Sometimes you may encounter huge legacy VBA codes and you are so redundant to re-develop them in other languages (ie. R and Python). However, you really want to add running VBA codes in your workflow. Now there is a simple solution for R and Python. (Tested on Windows OS)

Sample VBA code

We have following macro.

Public Sub Test_Add(Arg1, Arg2) Sheets(1).Range("a1").Value = Arg1 + Arg2 End Sub

We would like to pass the 2 numbers to this macro and write the value in the excel book.

For R

# Install package (Not avaliable on CRAN at 12 June 2019)

# Create Excel Application
xlApp <- COMCreate("Excel.Application")

# Open the Macro Excel book
xlWbk <- xlApp$Workbooks()$Open("E:/Test.xlsm")# Change to your directory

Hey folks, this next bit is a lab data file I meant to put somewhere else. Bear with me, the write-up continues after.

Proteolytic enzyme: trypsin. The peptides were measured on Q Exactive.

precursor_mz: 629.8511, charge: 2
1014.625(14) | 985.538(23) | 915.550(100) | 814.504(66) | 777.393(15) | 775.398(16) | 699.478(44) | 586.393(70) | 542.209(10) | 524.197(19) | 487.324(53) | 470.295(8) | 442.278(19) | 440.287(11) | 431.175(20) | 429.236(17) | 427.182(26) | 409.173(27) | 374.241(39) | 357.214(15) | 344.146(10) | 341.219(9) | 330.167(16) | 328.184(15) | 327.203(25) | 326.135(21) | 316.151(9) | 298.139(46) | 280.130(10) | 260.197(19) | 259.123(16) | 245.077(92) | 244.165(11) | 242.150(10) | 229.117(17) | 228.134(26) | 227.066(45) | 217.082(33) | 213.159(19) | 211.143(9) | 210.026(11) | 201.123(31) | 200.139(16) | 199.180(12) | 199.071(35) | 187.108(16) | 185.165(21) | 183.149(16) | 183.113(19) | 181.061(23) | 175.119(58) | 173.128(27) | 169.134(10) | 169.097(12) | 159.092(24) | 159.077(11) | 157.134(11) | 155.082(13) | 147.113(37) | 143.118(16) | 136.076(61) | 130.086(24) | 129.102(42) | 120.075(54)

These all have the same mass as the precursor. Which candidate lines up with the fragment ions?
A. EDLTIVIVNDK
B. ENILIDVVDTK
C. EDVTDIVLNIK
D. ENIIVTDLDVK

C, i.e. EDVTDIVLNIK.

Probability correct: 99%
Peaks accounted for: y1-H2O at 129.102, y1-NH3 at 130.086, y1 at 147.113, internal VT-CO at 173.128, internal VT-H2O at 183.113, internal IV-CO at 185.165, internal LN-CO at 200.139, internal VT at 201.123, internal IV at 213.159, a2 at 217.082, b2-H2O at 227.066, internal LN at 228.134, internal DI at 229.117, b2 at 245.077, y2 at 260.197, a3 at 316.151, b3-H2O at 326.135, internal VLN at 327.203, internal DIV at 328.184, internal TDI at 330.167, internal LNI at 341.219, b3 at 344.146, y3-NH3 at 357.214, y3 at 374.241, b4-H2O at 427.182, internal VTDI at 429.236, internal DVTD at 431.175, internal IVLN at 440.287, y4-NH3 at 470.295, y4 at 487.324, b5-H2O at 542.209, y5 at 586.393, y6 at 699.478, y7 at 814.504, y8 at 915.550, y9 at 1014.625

# its ok to run macro without visible excel application
# If you want to see your workbook, please set it to TRUE
xlApp[['Visible']] <- TRUE 

# Run the macro called "MyMacro": and Pass 10 and 30 as argument
# Successful return would be NULL
#> NULL 

# Close the workbook and quit the app:
xlWbk$Close(FALSE)# not save and close excel book
xlWbk$close(TRUE) # save and close excel book

For Python

# Import packages
import os
import win32com.client

# Create Excel Application

# In default, Python open excel book visibly.
#< <COMObject Open>

# Same as R code
xlApp.Application.Run("Test_add", 100,310)